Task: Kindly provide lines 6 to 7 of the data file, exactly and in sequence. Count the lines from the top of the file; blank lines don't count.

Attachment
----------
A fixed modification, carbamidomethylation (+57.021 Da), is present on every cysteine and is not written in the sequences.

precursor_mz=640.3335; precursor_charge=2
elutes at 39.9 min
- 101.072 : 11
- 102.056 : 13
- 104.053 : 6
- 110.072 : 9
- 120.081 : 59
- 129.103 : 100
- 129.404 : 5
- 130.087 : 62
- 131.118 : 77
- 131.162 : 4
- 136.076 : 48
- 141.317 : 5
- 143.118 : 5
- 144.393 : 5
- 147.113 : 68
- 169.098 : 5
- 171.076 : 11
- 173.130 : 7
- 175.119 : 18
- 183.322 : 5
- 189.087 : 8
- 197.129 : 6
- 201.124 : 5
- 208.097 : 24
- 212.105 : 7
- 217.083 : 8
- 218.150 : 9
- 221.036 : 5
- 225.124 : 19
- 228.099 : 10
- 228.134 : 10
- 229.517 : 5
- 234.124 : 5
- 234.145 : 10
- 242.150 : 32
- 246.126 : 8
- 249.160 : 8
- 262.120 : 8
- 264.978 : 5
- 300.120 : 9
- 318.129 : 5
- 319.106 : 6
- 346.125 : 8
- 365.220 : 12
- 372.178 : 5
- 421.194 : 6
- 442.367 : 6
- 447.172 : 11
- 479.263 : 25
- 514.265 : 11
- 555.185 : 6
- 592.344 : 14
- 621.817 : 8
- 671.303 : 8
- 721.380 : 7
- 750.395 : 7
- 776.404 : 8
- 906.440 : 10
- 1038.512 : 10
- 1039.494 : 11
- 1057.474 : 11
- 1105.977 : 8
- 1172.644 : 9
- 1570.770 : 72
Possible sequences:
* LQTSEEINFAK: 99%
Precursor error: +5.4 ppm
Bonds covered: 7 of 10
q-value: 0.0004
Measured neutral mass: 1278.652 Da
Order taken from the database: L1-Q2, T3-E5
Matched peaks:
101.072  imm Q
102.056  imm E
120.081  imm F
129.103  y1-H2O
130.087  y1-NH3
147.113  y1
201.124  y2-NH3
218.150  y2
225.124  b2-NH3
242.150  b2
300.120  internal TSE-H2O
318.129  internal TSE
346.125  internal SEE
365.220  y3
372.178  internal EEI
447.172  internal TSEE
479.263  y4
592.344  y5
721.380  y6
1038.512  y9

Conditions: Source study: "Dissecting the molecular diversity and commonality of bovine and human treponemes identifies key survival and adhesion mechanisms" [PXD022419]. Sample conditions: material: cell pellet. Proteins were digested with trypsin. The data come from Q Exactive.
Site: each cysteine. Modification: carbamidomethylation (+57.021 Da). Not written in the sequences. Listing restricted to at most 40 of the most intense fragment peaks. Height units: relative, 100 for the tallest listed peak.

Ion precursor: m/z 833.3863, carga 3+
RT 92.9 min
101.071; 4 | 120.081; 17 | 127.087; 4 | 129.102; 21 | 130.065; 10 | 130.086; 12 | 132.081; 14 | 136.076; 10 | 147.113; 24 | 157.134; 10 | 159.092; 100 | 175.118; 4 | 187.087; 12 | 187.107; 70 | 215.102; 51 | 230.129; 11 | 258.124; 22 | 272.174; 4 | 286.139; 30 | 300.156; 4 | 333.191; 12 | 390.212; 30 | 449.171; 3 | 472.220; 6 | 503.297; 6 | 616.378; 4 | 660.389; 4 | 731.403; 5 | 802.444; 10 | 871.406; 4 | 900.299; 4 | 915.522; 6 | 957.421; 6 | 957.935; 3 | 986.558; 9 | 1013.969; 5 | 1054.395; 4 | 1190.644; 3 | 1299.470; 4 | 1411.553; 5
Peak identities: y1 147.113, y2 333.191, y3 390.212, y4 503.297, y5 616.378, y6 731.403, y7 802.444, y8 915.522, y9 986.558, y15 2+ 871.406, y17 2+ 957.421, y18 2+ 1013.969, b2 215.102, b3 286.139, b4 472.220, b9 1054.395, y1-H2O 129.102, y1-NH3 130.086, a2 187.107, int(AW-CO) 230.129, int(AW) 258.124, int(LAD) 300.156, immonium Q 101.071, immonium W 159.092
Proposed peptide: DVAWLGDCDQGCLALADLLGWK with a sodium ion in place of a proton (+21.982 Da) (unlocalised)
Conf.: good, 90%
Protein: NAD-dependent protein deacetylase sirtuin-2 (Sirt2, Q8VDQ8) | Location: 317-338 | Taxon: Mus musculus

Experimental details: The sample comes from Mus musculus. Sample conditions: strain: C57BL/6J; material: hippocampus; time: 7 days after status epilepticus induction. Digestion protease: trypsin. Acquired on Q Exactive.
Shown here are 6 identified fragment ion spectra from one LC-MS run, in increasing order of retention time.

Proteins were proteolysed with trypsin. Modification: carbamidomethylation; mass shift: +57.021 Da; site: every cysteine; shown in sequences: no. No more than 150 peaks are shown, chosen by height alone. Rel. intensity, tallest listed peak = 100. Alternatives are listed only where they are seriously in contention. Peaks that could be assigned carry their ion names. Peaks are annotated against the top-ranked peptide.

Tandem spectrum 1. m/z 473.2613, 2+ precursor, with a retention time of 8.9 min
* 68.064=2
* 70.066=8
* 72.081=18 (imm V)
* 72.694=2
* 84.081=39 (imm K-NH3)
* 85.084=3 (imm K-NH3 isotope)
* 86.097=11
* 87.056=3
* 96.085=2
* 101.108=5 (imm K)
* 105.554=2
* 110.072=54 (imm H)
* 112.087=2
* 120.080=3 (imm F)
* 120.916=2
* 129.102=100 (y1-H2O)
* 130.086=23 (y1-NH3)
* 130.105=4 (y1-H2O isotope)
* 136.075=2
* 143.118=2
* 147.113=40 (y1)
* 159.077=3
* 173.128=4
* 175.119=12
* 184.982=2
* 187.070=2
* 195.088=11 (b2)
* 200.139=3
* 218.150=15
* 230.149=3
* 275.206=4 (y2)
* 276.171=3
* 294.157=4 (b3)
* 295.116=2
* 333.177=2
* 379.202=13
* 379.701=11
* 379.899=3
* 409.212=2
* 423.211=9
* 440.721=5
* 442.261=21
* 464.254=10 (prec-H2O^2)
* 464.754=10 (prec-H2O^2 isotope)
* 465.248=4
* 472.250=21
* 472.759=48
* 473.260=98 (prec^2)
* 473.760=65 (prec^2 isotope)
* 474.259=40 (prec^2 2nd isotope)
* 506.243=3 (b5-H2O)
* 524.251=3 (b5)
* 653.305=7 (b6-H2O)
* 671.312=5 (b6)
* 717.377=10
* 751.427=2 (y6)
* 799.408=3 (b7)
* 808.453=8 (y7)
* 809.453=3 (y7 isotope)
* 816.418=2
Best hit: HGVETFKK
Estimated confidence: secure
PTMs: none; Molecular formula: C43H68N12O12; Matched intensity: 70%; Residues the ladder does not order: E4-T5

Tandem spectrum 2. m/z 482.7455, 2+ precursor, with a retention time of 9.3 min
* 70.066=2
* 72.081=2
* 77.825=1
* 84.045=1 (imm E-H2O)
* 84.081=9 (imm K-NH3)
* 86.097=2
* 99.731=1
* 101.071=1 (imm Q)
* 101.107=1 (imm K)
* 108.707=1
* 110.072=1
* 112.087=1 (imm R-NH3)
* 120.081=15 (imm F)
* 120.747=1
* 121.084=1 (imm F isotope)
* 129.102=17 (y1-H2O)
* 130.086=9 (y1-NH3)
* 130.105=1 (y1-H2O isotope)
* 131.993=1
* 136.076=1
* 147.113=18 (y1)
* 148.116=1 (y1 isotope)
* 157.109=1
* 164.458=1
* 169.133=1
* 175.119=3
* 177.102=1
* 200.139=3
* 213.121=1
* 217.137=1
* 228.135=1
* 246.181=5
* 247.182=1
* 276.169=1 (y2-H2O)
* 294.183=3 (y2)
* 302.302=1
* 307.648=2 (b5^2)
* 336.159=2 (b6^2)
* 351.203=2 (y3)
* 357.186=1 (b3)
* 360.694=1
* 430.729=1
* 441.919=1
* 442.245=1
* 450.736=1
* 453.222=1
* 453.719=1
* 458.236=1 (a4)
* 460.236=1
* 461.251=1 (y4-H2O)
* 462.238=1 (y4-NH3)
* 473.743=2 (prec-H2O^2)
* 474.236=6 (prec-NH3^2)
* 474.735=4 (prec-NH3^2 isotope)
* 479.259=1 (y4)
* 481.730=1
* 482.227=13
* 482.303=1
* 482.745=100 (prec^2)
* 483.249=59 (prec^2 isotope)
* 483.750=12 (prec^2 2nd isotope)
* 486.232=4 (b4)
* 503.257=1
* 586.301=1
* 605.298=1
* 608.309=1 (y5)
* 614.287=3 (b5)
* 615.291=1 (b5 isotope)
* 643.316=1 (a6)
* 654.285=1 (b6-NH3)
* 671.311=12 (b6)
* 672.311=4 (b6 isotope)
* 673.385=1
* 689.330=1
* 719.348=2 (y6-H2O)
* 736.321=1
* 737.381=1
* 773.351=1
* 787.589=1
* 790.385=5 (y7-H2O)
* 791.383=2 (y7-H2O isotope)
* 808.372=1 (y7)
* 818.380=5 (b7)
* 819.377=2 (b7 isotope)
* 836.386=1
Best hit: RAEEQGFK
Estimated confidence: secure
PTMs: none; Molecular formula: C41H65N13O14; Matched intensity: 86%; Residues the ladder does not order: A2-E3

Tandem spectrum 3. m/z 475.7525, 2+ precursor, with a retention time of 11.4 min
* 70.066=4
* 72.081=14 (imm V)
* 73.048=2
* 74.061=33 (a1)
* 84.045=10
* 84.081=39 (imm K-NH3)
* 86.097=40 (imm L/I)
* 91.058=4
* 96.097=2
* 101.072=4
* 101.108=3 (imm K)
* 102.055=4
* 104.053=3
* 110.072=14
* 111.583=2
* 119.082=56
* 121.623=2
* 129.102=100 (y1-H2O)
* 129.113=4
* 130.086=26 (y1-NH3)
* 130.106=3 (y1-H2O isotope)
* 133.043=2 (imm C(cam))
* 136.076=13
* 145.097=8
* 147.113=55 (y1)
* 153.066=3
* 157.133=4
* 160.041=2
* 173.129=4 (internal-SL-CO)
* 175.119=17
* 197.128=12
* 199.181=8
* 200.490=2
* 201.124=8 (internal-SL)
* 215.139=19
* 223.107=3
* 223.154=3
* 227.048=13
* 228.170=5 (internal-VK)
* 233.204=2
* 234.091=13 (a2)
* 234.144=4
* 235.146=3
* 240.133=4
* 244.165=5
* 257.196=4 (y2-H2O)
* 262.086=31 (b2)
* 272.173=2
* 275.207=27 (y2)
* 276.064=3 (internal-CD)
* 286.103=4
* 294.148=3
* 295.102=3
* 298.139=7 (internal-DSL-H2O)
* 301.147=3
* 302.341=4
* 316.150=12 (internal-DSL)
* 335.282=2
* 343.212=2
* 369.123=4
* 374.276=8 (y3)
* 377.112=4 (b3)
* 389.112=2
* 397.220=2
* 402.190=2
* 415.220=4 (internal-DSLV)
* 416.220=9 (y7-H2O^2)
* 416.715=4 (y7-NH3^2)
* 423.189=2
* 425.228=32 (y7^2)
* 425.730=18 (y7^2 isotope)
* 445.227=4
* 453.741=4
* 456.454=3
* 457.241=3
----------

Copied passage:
- 104.053 : 6
- 110.072 : 9